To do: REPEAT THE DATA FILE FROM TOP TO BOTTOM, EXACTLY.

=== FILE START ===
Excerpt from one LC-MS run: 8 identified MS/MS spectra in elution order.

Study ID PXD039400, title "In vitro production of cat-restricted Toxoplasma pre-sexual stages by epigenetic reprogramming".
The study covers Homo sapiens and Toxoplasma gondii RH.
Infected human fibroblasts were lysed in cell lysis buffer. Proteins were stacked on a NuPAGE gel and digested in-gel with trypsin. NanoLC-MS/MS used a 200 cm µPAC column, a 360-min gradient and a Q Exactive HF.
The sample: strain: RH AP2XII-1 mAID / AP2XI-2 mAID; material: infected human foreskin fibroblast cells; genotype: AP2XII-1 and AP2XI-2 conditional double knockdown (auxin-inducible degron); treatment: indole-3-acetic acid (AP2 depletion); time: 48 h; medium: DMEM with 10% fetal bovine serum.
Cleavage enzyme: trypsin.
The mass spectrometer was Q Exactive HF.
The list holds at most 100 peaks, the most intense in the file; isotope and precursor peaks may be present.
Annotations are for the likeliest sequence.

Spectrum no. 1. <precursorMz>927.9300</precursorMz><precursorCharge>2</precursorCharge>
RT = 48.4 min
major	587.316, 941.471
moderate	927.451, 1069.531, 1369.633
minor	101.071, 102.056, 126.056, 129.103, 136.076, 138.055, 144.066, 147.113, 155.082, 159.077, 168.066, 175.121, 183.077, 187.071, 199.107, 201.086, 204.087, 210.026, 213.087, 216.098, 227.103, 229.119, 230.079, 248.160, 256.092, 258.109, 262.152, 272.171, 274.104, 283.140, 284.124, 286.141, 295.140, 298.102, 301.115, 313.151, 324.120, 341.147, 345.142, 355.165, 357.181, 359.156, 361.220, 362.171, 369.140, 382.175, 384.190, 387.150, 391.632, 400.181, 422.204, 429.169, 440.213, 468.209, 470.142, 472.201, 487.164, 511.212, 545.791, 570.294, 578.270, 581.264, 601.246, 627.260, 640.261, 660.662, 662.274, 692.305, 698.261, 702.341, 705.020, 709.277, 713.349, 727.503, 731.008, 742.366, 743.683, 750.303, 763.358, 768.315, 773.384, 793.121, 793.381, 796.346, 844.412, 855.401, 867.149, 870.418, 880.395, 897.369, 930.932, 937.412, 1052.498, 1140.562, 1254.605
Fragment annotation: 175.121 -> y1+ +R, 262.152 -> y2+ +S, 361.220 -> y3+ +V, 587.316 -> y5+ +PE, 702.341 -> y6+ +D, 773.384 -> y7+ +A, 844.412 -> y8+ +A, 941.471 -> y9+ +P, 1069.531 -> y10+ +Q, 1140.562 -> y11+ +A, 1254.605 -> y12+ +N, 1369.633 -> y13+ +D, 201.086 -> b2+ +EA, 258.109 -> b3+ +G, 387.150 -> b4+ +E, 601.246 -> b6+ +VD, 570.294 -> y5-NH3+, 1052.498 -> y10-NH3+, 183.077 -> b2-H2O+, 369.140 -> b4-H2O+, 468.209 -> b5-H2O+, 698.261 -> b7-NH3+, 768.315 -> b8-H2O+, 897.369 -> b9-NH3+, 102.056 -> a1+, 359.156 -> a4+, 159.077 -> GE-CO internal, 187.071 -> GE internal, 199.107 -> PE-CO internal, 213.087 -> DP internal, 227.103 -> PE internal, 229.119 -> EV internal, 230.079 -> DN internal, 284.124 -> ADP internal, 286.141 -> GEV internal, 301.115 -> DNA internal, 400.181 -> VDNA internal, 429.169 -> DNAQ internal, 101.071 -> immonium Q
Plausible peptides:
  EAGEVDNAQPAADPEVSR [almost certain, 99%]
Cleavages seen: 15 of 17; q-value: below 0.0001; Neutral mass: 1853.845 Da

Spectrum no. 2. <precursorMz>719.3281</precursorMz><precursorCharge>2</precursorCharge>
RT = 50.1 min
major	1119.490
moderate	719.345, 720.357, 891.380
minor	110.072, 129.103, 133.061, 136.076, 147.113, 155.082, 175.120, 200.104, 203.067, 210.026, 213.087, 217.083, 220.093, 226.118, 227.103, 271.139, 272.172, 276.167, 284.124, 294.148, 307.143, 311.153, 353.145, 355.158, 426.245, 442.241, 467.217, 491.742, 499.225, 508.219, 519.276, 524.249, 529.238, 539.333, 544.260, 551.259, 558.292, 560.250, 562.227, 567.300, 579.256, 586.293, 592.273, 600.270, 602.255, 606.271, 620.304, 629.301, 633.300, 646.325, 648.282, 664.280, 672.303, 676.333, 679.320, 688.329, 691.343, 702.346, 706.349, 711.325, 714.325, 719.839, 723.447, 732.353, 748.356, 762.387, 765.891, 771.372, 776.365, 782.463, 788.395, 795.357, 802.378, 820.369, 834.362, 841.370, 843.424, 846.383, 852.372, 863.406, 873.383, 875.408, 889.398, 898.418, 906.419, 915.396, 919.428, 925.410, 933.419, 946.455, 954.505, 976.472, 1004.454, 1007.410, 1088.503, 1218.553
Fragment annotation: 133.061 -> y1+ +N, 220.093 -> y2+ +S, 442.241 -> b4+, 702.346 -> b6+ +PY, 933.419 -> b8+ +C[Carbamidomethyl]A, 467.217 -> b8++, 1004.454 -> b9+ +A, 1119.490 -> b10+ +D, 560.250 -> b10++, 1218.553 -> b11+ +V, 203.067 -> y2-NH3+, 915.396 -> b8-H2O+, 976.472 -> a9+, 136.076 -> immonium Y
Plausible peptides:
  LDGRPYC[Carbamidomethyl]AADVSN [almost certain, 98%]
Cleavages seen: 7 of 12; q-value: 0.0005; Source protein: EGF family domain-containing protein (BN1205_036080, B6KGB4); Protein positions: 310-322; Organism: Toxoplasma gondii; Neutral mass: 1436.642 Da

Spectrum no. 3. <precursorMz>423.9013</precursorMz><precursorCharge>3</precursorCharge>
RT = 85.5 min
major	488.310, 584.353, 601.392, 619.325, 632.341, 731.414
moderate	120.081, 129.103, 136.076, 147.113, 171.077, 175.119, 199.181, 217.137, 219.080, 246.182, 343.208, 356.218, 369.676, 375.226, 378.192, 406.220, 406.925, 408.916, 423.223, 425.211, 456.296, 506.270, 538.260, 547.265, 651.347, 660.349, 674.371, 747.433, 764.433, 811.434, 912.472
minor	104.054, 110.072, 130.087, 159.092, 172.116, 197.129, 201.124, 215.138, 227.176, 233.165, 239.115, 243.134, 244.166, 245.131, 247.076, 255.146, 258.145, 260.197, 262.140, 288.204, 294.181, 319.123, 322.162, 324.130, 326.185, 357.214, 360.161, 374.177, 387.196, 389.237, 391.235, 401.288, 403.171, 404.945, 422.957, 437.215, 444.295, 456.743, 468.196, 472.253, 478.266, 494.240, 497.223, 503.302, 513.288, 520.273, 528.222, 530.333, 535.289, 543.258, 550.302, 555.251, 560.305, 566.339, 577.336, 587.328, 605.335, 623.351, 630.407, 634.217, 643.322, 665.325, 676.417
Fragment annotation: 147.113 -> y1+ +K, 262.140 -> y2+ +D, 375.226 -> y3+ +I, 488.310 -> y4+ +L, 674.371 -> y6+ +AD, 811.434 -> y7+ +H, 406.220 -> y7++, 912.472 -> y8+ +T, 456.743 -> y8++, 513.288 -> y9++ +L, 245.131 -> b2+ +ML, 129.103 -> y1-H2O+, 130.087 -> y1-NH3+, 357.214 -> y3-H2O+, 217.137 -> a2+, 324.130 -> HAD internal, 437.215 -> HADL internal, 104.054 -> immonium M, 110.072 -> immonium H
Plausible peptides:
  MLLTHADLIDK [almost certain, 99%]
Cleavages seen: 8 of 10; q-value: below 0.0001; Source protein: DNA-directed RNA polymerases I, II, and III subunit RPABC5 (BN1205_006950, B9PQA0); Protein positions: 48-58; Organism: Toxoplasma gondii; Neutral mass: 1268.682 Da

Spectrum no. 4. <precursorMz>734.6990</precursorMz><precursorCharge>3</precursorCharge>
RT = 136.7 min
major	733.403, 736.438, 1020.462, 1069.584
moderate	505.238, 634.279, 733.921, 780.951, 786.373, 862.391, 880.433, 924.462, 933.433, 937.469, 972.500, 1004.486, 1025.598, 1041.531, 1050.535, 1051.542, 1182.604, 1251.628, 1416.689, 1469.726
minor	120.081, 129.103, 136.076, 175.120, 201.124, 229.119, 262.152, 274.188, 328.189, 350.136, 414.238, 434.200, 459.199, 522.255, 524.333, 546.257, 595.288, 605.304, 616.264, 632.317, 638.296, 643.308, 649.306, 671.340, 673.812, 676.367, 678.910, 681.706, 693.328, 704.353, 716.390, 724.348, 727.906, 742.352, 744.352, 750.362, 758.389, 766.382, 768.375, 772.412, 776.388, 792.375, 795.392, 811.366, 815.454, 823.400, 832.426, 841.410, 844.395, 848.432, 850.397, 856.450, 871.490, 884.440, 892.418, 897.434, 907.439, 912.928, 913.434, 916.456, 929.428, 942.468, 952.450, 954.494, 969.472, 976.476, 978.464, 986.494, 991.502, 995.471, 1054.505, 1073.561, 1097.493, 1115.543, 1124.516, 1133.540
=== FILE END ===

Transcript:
Excerpt from one LC-MS run: 8 identified MS/MS spectra in elution order.

Study ID PXD039400, title "In vitro production of cat-restricted Toxoplasma pre-sexual stages by epigenetic reprogramming".
The study covers Homo sapiens and Toxoplasma gondii RH.
Infected human fibroblasts were lysed in cell lysis buffer. Proteins were stacked on a NuPAGE gel and digested in-gel with trypsin. NanoLC-MS/MS used a 200 cm µPAC column, a 360-min gradient and a Q Exactive HF.
The sample: strain: RH AP2XII-1 mAID / AP2XI-2 mAID; material: infected human foreskin fibroblast cells; genotype: AP2XII-1 and AP2XI-2 conditional double knockdown (auxin-inducible degron); treatment: indole-3-acetic acid (AP2 depletion); time: 48 h; medium: DMEM with 10% fetal bovine serum.
Cleavage enzyme: trypsin.
The mass spectrometer was Q Exactive HF.
The list holds at most 100 peaks, the most intense in the file; isotope and precursor peaks may be present.
Annotations are for the likeliest sequence.

Spectrum no. 1. <precursorMz>927.9300</precursorMz><precursorCharge>2</precursorCharge>
RT = 48.4 min
major	587.316, 941.471
moderate	927.451, 1069.531, 1369.633
minor	101.071, 102.056, 126.056, 129.103, 136.076, 138.055, 144.066, 147.113, 155.082, 159.077, 168.066, 175.121, 183.077, 187.071, 199.107, 201.086, 204.087, 210.026, 213.087, 216.098, 227.103, 229.119, 230.079, 248.160, 256.092, 258.109, 262.152, 272.171, 274.104, 283.140, 284.124, 286.141, 295.140, 298.102, 301.115, 313.151, 324.120, 341.147, 345.142, 355.165, 357.181, 359.156, 361.220, 362.171, 369.140, 382.175, 384.190, 387.150, 391.632, 400.181, 422.204, 429.169, 440.213, 468.209, 470.142, 472.201, 487.164, 511.212, 545.791, 570.294, 578.270, 581.264, 601.246, 627.260, 640.261, 660.662, 662.274, 692.305, 698.261, 702.341, 705.020, 709.277, 713.349, 727.503, 731.008, 742.366, 743.683, 750.303, 763.358, 768.315, 773.384, 793.121, 793.381, 796.346, 844.412, 855.401, 867.149, 870.418, 880.395, 897.369, 930.932, 937.412, 1052.498, 1140.562, 1254.605
Fragment annotation: 175.121 -> y1+ +R, 262.152 -> y2+ +S, 361.220 -> y3+ +V, 587.316 -> y5+ +PE, 702.341 -> y6+ +D, 773.384 -> y7+ +A, 844.412 -> y8+ +A, 941.471 -> y9+ +P, 1069.531 -> y10+ +Q, 1140.562 -> y11+ +A, 1254.605 -> y12+ +N, 1369.633 -> y13+ +D, 201.086 -> b2+ +EA, 258.109 -> b3+ +G, 387.150 -> b4+ +E, 601.246 -> b6+ +VD, 570.294 -> y5-NH3+, 1052.498 -> y10-NH3+, 183.077 -> b2-H2O+, 369.140 -> b4-H2O+, 468.209 -> b5-H2O+, 698.261 -> b7-NH3+, 768.315 -> b8-H2O+, 897.369 -> b9-NH3+, 102.056 -> a1+, 359.156 -> a4+, 159.077 -> GE-CO internal, 187.071 -> GE internal, 199.107 -> PE-CO internal, 213.087 -> DP internal, 227.103 -> PE internal, 229.119 -> EV internal, 230.079 -> DN internal, 284.124 -> ADP internal, 286.141 -> GEV internal, 301.115 -> DNA internal, 400.181 -> VDNA internal, 429.169 -> DNAQ internal, 101.071 -> immonium Q
Plausible peptides:
  EAGEVDNAQPAADPEVSR [almost certain, 99%]
Cleavages seen: 15 of 17; q-value: below 0.0001; Neutral mass: 1853.845 Da

Spectrum no. 2. <precursorMz>719.3281</precursorMz><precursorCharge>2</precursorCharge>
RT = 50.1 min
major	1119.490
moderate	719.345, 720.357, 891.380
minor	110.072, 129.103, 133.061, 136.076, 147.113, 155.082, 175.120, 200.104, 203.067, 210.026, 213.087, 217.083, 220.093, 226.118, 227.103, 271.139, 272.172, 276.167, 284.124, 294.148, 307.143, 311.153, 353.145, 355.158, 426.245, 442.241, 467.217, 491.742, 499.225, 508.219, 519.276, 524.249, 529.238, 539.333, 544.260, 551.259, 558.292, 560.250, 562.227, 567.300, 579.256, 586.293, 592.273, 600.270, 602.255, 606.271, 620.304, 629.301, 633.300, 646.325, 648.282, 664.280, 672.303, 676.333, 679.320, 688.329, 691.343, 702.346, 706.349, 711.325, 714.325, 719.839, 723.447, 732.353, 748.356, 762.387, 765.891, 771.372, 776.365, 782.463, 788.395, 795.357, 802.378, 820.369, 834.362, 841.370, 843.424, 846.383, 852.372, 863.406, 873.383, 875.408, 889.398, 898.418, 906.419, 915.396, 919.428, 925.410, 933.419, 946.455, 954.505, 976.472, 1004.454, 1007.410, 1088.503, 1218.553
Fragment annotation: 133.061 -> y1+ +N, 220.093 -> y2+ +S, 442.241 -> b4+, 702.346 -> b6+ +PY, 933.419 -> b8+ +C[Carbamidomethyl]A, 467.217 -> b8++, 1004.454 -> b9+ +A, 1119.490 -> b10+ +D, 560.250 -> b10++, 1218.553 -> b11+ +V, 203.067 -> y2-NH3+, 915.396 -> b8-H2O+, 976.472 -> a9+, 136.076 -> immonium Y
Plausible peptides:
  LDGRPYC[Carbamidomethyl]AADVSN [almost certain, 98%]
Cleavages seen: 7 of 12; q-value: 0.0005; Source protein: EGF family domain-containing protein (BN1205_036080, B6KGB4); Protein positions: 310-322; Organism: Toxoplasma gondii; Neutral mass: 1436.642 Da

Spectrum no. 3. <precursorMz>423.9013</precursorMz><precursorCharge>3</precursorCharge>
RT = 85.5 min
major	488.310, 584.353, 601.392, 619.325, 632.341, 731.414
moderate	120.081, 129.103, 136.076, 147.113, 171.077, 175.119, 199.181, 217.137, 219.080, 246.182, 343.208, 356.218, 369.676, 375.226, 378.192, 406.220, 406.925, 408.916, 423.223, 425.211, 456.296, 506.270, 538.260, 547.265, 651.347, 660.349, 674.371, 747.433, 764.433, 811.434, 912.472
minor	104.054, 110.072, 130.087, 159.092, 172.116, 197.129, 201.124, 215.138, 227.176, 233.165, 239.115, 243.134, 244.166, 245.131, 247.076, 255.146, 258.145, 260.197, 262.140, 288.204, 294.181, 319.123, 322.162, 324.130, 326.185, 357.214, 360.161, 374.177, 387.196, 389.237, 391.235, 401.288, 403.171, 404.945, 422.957, 437.215, 444.295, 456.743, 468.196, 472.253, 478.266, 494.240, 497.223, 503.302, 513.288, 520.273, 528.222, 530.333, 535.289, 543.258, 550.302, 555.251, 560.305, 566.339, 577.336, 587.328, 605.335, 623.351, 630.407, 634.217, 643.322, 665.325, 676.417
Fragment annotation: 147.113 -> y1+ +K, 262.140 -> y2+ +D, 375.226 -> y3+ +I, 488.310 -> y4+ +L, 674.371 -> y6+ +AD, 811.434 -> y7+ +H, 406.220 -> y7++, 912.472 -> y8+ +T, 456.743 -> y8++, 513.288 -> y9++ +L, 245.131 -> b2+ +ML, 129.103 -> y1-H2O+, 130.087 -> y1-NH3+, 357.214 -> y3-H2O+, 217.137 -> a2+, 324.130 -> HAD internal, 437.215 -> HADL internal, 104.054 -> immonium M, 110.072 -> immonium H
Plausible peptides:
  MLLTHADLIDK [almost certain, 99%]
Cleavages seen: 8 of 10; q-value: below 0.0001; Source protein: DNA-directed RNA polymerases I, II, and III subunit RPABC5 (BN1205_006950, B9PQA0); Protein positions: 48-58; Organism: Toxoplasma gondii; Neutral mass: 1268.682 Da

Spectrum no. 4. <precursorMz>734.6990</precursorMz><precursorCharge>3</precursorCharge>
RT = 136.7 min
major	733.403, 736.438, 1020.462, 1069.584
moderate	505.238, 634.279, 733.921, 780.951, 786.373, 862.391, 880.433, 924.462, 933.433, 937.469, 972.500, 1004.486, 1025.598, 1041.531, 1050.535, 1051.542, 1182.604, 1251.628, 1416.689, 1469.726
minor	120.081, 129.103, 136.076, 175.120, 201.124, 229.119, 262.152, 274.188, 328.189, 350.136, 414.238, 434.200, 459.199, 522.255, 524.333, 546.257, 595.288, 605.304, 616.264, 632.317, 638.296, 643.308, 649.306, 671.340, 673.812, 676.367, 678.910, 681.706, 693.328, 704.353, 716.390, 724.348, 727.906, 742.352, 744.352, 750.362, 758.389, 766.382, 768.375, 772.412, 776.388, 792.375, 795.392, 811.366, 815.454, 823.400, 832.426, 841.410, 844.395, 848.432, 850.397, 856.450, 871.490, 884.440, 892.418, 897.434, 907.439, 912.928, 913.434, 916.456, 929.428, 942.468, 952.450, 954.494, 969.472, 976.476, 978.464, 986.494, 991.502, 995.471, 1054.505, 1073.561, 1097.493, 1115.543, 1124.516, 1133.540